What is Hyperpituitarism ?
Hypopituitarism is a complex syndrome marked by metabolic dysfunction, sexual immaturity, and growth retardation (when it occurs in childhood). It results from a deficiency of the hormones secreted by the anterior pituitary gland. The disorder is also known as panhypopituitarism.
Panhypopituitarism refers to a generalized condition caused by partial or complete failure of the gland to produce all six of the vital hormones: corticotropin, thyroid-stimulating hormone (TSH), luteinizing hormone (LH), follicle-stimulating hormone (FSH), growth hormone (GH), and prolactin. Partial hypopituitarism and complete hypopituitarism occur in adults and children; in children, these diseases can cause dwarfism and pubertal delay.
Total loss of all hormones is fatal without treatment, but the prognosis is good with adequate replacement therapy and correction of the underlying causes.
Causes of Hypopituitarism.
The most common cause of primary hypopituitarism is a tumor. Other causes include congenital defects (hypoplasia or aplasia of the pituitary gland); pituitary infarction (most often from postpartum hemorrhage); partial or total hypophysectomy by surgery, irradiation, or chemical agents; and, rarely, granulomatous disease, such as tuberculosis. Occasionally, primary hypopituitarism has no identifiable cause.
Secondary hypopituitarism stems from a deficiency of releasing hormones produced by the hypothalamus. The process may be idiopathic or result from infection, trauma, or tumor.
Signs & Symptoms of Hypopituitarism
Hypopituitarism may present with many different Signs and symptoms. Signs and symptoms of Hypopituitarism depending on which pituitary hormones are deficient. This Topics may include:
Man have Signs and symptoms:
A woman, may Signs and symptoms develop:
In suspected hypopituitarism, evaluation is used to confirm hormonal deficiency caused by impairment or destruction of the anterior pituitary gland. It's also used to rule out disease of the target organs (adrenals, gonads, and thyroid gland) or hypothalamus. Low serum levels of thyroxin, for example, indicate diminished thyroid gland function, but further tests are necessary to identify the source of this dysfunction as the thyroid, pituitary, or hypothalamus.
Radioimmunoassay showing decreased plasma levels of some or all pituitary hormones (except corticotropin, which may require more sophisticated testing, accompanied by target-organ hypofunction, sugests pituitary failure and eliminates target gland disease. Failure of thyrotropin-releasing hormone administration to increase TSH or prolactin concentrations rules our hypothalamic dysfunction as the cause of hormonal deficiency.
Gonadotropin-releasing hormone administered I.V. can be used to distinguish between pituitary and hypothalamic causes of gonadotropin deficiency.
Administering a dopamine antagonist, such as metoclopramide, allows evaluation of the prolactin secretory reserve. In patients with hypopituitarism, increased prolactin levels indicate a lesion in the hypothalamus or pituitary stalk.
Clomiphene, an estrogen antagonist, can also be used as a diagnostic agent.
Diagnosis of dwarfism requires measurement of GH levels in the blood after administration of regular insulin to induce hypoglycemia, or of levodopa, which causes hypotension. These drugs should provoke increased GH secretion. Persistently low GH levels, despite provocative testing, confirm GH deficiency.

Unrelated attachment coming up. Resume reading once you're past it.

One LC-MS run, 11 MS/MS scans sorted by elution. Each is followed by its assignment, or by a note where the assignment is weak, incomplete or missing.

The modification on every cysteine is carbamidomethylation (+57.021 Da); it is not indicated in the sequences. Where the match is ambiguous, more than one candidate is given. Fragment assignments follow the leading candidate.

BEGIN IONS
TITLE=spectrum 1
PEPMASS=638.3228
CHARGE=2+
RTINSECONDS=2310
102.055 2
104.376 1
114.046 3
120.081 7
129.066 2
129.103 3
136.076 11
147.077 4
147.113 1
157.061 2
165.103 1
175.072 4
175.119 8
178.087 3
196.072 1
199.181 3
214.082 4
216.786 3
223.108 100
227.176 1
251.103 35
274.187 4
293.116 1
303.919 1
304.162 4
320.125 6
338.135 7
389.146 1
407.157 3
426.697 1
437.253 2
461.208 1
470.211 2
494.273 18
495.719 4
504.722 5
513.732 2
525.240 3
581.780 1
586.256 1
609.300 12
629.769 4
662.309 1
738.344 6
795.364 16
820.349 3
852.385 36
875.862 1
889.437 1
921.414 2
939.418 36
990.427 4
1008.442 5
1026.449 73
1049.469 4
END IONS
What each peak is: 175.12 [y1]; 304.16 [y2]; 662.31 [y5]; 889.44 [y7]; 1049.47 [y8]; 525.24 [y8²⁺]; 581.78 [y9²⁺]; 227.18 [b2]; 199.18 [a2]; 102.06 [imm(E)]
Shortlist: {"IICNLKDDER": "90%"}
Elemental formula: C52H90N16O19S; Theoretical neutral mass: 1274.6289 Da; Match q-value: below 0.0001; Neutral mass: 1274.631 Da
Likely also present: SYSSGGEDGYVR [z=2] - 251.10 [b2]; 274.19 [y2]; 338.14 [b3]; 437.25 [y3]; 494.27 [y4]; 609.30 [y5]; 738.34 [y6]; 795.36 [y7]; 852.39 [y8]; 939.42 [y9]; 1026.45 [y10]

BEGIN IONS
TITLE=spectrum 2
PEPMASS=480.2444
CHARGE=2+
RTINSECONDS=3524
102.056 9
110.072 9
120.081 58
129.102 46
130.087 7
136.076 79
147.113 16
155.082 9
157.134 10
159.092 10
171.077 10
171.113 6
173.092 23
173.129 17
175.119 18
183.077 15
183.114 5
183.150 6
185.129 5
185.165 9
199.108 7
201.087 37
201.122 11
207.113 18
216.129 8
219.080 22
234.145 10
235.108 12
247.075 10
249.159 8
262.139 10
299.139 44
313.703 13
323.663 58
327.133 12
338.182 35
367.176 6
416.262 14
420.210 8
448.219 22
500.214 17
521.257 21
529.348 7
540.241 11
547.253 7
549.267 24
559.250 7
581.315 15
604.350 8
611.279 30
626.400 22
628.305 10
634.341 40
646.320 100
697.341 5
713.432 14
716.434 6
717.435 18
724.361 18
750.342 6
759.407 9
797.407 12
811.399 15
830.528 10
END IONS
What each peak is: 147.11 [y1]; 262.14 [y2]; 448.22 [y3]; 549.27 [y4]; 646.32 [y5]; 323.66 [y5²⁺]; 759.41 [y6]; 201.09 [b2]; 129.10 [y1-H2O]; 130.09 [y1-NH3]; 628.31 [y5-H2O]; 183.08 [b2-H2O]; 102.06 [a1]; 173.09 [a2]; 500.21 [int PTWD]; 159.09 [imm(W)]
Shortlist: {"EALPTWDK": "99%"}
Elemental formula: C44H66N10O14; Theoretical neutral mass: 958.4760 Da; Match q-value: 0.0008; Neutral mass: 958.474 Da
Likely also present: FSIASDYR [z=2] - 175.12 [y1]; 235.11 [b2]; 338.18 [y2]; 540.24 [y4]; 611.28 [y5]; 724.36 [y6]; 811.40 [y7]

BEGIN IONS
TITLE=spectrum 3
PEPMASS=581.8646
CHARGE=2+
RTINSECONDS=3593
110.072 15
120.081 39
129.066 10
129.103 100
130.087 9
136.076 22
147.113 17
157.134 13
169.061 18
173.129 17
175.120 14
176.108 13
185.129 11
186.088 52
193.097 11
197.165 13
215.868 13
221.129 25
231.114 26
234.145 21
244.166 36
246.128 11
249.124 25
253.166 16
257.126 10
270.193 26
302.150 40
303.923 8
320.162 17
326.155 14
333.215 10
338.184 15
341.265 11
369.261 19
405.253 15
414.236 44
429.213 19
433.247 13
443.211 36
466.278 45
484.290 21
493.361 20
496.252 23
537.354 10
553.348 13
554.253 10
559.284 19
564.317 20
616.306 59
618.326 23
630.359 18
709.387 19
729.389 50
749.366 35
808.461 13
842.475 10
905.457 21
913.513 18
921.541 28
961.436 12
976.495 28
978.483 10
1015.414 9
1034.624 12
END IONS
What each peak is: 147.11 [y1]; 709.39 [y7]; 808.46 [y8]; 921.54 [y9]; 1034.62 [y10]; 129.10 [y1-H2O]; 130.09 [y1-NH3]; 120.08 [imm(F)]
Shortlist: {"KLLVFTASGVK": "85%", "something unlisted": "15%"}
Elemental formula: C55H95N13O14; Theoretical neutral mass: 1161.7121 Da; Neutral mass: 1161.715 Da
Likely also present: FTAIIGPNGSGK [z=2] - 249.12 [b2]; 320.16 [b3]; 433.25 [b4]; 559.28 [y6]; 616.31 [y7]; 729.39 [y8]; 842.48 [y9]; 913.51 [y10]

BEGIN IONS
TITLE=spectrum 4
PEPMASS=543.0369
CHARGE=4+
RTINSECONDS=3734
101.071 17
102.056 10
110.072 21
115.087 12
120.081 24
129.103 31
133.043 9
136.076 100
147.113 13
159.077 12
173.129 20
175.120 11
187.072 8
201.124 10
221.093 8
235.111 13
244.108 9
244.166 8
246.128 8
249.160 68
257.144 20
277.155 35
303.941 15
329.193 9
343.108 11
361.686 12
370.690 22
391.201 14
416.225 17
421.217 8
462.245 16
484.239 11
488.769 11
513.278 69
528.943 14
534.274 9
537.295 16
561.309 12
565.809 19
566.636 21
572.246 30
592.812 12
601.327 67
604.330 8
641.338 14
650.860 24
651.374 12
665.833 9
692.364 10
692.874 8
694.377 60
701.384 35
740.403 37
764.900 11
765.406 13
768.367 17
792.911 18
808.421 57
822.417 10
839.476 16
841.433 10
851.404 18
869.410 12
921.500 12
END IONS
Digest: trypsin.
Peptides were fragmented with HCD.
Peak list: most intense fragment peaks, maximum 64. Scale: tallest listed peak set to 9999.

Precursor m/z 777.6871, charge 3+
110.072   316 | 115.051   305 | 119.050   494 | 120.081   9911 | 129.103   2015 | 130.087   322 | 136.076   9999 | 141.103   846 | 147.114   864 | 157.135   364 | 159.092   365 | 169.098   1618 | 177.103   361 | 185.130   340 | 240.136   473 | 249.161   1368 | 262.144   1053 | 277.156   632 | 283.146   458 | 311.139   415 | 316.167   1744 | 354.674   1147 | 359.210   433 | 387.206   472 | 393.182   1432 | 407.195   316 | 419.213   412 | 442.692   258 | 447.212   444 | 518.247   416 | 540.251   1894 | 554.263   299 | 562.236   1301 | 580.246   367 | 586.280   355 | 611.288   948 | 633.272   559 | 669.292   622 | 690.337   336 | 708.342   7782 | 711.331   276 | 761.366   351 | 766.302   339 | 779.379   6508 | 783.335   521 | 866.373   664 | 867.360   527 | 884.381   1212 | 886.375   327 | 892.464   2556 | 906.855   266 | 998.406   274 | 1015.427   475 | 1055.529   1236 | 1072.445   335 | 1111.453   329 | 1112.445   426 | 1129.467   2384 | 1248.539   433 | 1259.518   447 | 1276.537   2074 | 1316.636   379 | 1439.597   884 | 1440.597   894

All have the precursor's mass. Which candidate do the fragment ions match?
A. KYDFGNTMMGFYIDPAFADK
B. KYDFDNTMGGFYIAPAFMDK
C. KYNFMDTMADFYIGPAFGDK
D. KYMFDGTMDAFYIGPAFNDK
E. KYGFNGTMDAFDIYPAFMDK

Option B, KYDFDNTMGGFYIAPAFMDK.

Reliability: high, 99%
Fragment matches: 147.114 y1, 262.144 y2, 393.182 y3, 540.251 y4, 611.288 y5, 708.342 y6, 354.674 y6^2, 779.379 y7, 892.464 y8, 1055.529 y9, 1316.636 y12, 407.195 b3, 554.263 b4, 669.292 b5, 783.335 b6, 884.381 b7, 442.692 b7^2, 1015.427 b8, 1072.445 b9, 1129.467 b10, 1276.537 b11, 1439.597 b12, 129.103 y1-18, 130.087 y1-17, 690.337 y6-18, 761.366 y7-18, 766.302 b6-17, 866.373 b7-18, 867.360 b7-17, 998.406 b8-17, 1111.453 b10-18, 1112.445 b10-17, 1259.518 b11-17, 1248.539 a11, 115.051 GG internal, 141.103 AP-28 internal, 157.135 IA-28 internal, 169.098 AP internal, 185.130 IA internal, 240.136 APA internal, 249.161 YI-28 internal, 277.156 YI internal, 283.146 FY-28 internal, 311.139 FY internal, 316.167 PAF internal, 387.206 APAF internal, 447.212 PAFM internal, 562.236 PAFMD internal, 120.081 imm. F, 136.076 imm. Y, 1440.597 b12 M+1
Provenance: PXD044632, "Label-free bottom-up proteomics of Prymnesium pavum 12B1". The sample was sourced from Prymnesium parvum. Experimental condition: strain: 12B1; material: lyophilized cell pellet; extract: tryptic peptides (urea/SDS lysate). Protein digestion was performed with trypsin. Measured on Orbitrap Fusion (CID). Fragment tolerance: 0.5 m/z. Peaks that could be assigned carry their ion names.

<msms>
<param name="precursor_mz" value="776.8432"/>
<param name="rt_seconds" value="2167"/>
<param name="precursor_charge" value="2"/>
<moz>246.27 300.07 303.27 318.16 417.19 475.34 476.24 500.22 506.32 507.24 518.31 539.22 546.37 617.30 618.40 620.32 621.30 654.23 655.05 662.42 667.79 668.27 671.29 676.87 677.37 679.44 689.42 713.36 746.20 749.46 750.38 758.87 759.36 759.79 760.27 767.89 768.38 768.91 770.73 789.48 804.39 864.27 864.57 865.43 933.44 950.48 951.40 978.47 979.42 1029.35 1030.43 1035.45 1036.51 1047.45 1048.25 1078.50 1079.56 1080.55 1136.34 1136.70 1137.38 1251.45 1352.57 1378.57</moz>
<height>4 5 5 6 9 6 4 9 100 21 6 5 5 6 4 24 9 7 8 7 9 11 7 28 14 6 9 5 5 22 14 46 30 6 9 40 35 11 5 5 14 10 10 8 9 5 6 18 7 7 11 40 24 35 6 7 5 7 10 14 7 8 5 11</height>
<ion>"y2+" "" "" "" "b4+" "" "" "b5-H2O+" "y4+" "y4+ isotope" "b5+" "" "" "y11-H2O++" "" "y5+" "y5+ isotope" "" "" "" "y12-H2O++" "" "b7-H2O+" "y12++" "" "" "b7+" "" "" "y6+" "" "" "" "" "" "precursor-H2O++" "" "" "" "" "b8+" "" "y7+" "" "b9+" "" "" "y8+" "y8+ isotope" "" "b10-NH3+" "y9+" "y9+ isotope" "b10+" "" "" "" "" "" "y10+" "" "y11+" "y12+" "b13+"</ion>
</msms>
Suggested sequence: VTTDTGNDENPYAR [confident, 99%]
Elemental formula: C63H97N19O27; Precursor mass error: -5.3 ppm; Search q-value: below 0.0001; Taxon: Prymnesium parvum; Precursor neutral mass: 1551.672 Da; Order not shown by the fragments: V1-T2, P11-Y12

Computed tomography scanning, magnetic resonance imaging, or cerebral angiography is used to confirm the presence of intrasellar or extrasellar tumors.
Two provocative tests are also used, but both require careful medical supervision because they may precipitate an adrenal crisis. Oral administration of metyrapone enables detection of the source of low hydroxycorticosteroid levels; the drug blocks cortisol synthesis, which should stimulate pituitary secretion of corticotropin. Insulin administration induces hypoglycemia and stimulates corticotropin secretion. Persistently low levels of corticotropin indicate pituitary or hypothalamic failure.
Replacement of hormones normally secreted by the target glands is the most effective treatment for hypopituitarism and panhypopituitarism. Hormonal replacement includes cortisol, the most important drug; thyroxine; and androgens or cyclic estrogen. Prolactin doesn't need replacement. The patient of reproductive age may benefit from FSH and human chorionic gonadotropin to boost fertility. Free thyroxine levels should be monitored in patients with hypopituitarism, as TSH level becomes an unreliable marker for thyroid replacement.
Somatrem, identical to GH but the product of recombinant DNA technology, has replaced growth hormones derived from human sources. It's effective for treating dwarfism, stimulating growth increases of 4" to 6" (10.2 to 15.2 cm) in the first year of treatment. The growth rate tapers off in subsequent years. After pubertal changes occur, the effects of GH therapy are limited.
Occasionally, a child becomes unresponsive to GH therapy, even with larger doses, perhaps because of antibody formation against the hormone. In such patients, small doses of androgen may again stimulate growth, but extreme caution is necessary to prevent premature closure of the epiphyses. Children with hypopituitarism may also need adrenal and thyroid hormone replacement and, as they approach puberty, sex hormones.
The disorder is not preventable. Awareness of risk may allow early diagnosis and treatment.
There is no known prevention of hypopituitarism, except for prevention of damage to the pituitary/hypothalamic area from injury.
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